Few people sleep today the way most humans did for all of our evolution before the introduction of artificial lighting. For hundreds of thousands of years, humans thought that what the pushers of sleep meds promise – an uninterrupted night of seven or eight hours’ sleep – was an unnatural and undesirable thing.
Experiments by a team led by Dr Thomas Wehr at the National Institutes of Mental Health in Bethesda have supplied compelling evidence of how our technology has ripped us from our natural cycle. Deprived of artificial lighting for several weeks, the typical subject evolved the following pattern: lying awake in bed for an hour or two, then four hours sleep, then 2-3 hours of “non-anxious wakefulness” followed by a second sleep before waking for the day’s activities.
One of the most exciting findings in Wehr’s study involved the endocrinology of the night watch. The interval between first sleep and second sleep is characterized by elevated levels of prolactin, a pituitary hormone best-known for helping hens to brood contentedly above their eggs for long periods. Wehr concluded that the night watch can produce benign states of altered consciousness not unlike meditation.
Wehr and his team put their subjects on the Paleolithic plan, without alternatives to electrical light such as candles or fire or oil lamps. The Paleolithic two-sleeps cycle wasn’t only a stone age phenomenon; it was characteristic of how people spent their nights until gas lighting and then electricity became widespread. A seventeenth century Scottish legal deposition describes a weaver as “having gotten his first sleip and awaiking furth thairof.” Sleep historian Roger Ekirch says that “until the modern era, up to an hour or more of quiet wakefulness midway through the night interrupted the rest of most Western Europeans” – and presumably most other people – so that “consolidated sleep, such as we today experience, is unnatural.”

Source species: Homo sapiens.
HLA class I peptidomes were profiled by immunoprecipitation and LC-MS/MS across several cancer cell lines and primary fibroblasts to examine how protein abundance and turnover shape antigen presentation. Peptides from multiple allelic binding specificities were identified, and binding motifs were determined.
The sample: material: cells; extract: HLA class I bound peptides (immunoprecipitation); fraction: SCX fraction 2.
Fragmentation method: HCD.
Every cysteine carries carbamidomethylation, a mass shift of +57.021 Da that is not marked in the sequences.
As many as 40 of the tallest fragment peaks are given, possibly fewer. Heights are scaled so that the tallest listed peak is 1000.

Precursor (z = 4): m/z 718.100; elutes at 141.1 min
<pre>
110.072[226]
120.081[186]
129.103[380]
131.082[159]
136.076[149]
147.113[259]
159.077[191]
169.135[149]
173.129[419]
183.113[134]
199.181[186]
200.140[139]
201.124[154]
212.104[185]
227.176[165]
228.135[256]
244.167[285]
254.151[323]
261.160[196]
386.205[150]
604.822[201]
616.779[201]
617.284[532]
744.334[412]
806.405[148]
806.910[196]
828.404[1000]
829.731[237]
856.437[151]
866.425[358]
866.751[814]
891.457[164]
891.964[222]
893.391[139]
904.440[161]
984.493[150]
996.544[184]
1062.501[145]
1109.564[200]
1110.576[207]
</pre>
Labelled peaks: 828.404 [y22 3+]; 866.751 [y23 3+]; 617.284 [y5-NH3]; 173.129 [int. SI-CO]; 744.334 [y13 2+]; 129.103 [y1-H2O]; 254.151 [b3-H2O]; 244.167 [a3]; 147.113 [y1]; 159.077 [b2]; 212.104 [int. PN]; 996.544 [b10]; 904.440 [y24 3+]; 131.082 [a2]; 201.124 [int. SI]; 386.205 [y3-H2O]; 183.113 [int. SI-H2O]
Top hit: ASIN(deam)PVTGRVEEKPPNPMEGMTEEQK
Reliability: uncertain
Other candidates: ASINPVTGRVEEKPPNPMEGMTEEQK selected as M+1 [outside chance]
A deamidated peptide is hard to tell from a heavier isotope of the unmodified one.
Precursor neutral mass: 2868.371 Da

This may help to explain the extent to which so many of us in our urbanized society are out of nature and out of touch with dreaming. “Segmented sleep” was the norm for our ancestors until quite recently, as it remains for some indigenous peoples today. Like Virgil and Nathaniel Hawthorne, the Tiv of central Nigeria speak of “first sleep” and “second sleep”. They wake at any time during the night and will talk to anyone in the hut who is also awake – often about their dreams.
Most interesting, the state “twixt sleepe and wake” that the French called dorveille was widely regarded as an excellent time to birth new ideas. In 1769, the artful London tradesman Christopher Pinchbeck advertised a device called a “Nocturnal Remembrancer”, a parchment tablet inside a box with a slit to guide the writing hand in the dark to enable “philosophers, statesmen, poets, divines and every person of genius, business or reflection” to secure the “flights and thoughts which so frequently occur in the course of a meditating, wakeful night.”
It is possible that in our modern culture, through our suppression of ancient and natural circadian cycles, we have rendered ourselves “disanulled of our first sleep, and cheated of our dreams and fantasies,” as Thomas Middleton wrote in The Black Book”.
In short, we don’t want to sleep like the dead. We want to sleep and dream like cavemen. When you wake up in the middle of the night, don’t tell yourself you have a problem; recognize you have an opportunity.
adapted from The Secret History of Dreaming by Robert Moss. Published by New World Library.